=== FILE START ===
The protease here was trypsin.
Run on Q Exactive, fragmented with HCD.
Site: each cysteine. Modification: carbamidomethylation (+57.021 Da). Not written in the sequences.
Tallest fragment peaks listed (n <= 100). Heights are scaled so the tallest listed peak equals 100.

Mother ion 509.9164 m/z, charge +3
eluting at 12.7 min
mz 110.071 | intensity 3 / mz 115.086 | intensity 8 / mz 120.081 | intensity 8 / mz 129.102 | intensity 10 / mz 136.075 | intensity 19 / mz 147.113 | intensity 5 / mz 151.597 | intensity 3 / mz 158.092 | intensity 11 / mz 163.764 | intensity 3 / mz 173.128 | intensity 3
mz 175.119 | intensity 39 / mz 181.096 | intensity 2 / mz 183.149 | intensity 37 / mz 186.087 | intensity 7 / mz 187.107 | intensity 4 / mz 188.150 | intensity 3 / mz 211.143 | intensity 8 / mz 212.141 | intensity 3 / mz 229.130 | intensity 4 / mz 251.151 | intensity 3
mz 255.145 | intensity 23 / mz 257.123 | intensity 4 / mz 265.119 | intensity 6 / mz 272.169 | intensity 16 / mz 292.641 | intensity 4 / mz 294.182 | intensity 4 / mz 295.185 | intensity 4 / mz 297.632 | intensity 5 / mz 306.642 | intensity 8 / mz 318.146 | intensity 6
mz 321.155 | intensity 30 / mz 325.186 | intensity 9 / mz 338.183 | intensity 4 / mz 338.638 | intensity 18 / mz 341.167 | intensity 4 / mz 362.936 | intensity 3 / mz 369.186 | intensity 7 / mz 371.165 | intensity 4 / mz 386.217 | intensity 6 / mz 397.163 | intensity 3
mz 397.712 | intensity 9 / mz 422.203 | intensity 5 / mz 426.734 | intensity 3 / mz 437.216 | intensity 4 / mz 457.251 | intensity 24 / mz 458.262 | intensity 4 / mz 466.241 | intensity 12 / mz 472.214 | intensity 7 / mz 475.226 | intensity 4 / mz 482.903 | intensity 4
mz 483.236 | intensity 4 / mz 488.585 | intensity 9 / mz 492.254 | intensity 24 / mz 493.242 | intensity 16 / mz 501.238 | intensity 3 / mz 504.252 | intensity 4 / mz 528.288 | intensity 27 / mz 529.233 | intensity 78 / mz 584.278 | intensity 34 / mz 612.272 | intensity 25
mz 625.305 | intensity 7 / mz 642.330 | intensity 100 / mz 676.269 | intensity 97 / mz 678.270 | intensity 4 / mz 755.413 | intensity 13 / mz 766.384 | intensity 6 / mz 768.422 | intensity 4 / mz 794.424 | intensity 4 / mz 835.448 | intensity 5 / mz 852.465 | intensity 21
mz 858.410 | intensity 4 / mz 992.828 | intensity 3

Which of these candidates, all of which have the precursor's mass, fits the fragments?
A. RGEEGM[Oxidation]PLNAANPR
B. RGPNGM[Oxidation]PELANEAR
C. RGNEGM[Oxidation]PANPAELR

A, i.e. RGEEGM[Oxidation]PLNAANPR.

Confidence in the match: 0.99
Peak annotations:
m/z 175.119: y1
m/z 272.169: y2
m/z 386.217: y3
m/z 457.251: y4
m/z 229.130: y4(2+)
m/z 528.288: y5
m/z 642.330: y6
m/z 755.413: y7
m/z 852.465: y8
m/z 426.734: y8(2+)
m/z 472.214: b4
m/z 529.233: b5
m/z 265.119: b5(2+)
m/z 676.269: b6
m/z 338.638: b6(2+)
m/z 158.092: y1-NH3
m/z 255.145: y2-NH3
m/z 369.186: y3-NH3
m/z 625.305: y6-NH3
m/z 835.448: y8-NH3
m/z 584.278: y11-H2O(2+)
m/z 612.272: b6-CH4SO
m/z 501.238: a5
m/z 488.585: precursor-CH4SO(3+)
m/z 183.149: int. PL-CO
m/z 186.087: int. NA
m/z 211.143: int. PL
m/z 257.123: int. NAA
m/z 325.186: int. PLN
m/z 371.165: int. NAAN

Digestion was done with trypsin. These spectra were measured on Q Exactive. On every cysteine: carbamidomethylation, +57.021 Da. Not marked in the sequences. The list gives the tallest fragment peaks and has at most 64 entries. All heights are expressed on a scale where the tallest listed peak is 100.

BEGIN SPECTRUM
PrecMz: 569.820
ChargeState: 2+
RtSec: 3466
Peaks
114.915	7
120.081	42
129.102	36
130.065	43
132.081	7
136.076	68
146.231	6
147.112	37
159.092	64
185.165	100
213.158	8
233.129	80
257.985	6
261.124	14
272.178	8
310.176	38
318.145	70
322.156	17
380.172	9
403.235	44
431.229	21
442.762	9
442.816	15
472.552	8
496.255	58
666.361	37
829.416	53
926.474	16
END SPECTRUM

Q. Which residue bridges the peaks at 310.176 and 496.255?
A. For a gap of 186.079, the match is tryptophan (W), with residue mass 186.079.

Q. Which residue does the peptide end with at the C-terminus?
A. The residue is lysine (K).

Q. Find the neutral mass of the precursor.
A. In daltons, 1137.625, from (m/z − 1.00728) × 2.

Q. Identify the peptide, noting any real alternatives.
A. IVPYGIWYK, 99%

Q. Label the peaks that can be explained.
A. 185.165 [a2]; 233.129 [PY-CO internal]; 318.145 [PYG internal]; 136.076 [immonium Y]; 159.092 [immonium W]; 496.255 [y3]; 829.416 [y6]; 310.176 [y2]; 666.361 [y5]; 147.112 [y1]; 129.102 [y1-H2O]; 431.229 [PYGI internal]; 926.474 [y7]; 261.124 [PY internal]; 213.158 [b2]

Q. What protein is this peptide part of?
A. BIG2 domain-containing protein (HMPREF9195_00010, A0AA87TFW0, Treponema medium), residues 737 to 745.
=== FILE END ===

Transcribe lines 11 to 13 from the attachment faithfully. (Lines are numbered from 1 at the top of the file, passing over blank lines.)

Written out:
mz 397.712 | intensity 9 / mz 422.203 | intensity 5 / mz 426.734 | intensity 3 / mz 437.216 | intensity 4 / mz 457.251 | intensity 24 / mz 458.262 | intensity 4 / mz 466.241 | intensity 12 / mz 472.214 | intensity 7 / mz 475.226 | intensity 4 / mz 482.903 | intensity 4
mz 483.236 | intensity 4 / mz 488.585 | intensity 9 / mz 492.254 | intensity 24 / mz 493.242 | intensity 16 / mz 501.238 | intensity 3 / mz 504.252 | intensity 4 / mz 528.288 | intensity 27 / mz 529.233 | intensity 78 / mz 584.278 | intensity 34 / mz 612.272 | intensity 25
mz 625.305 | intensity 7 / mz 642.330 | intensity 100 / mz 676.269 | intensity 97 / mz 678.270 | intensity 4 / mz 755.413 | intensity 13 / mz 766.384 | intensity 6 / mz 768.422 | intensity 4 / mz 794.424 | intensity 4 / mz 835.448 | intensity 5 / mz 852.465 | intensity 21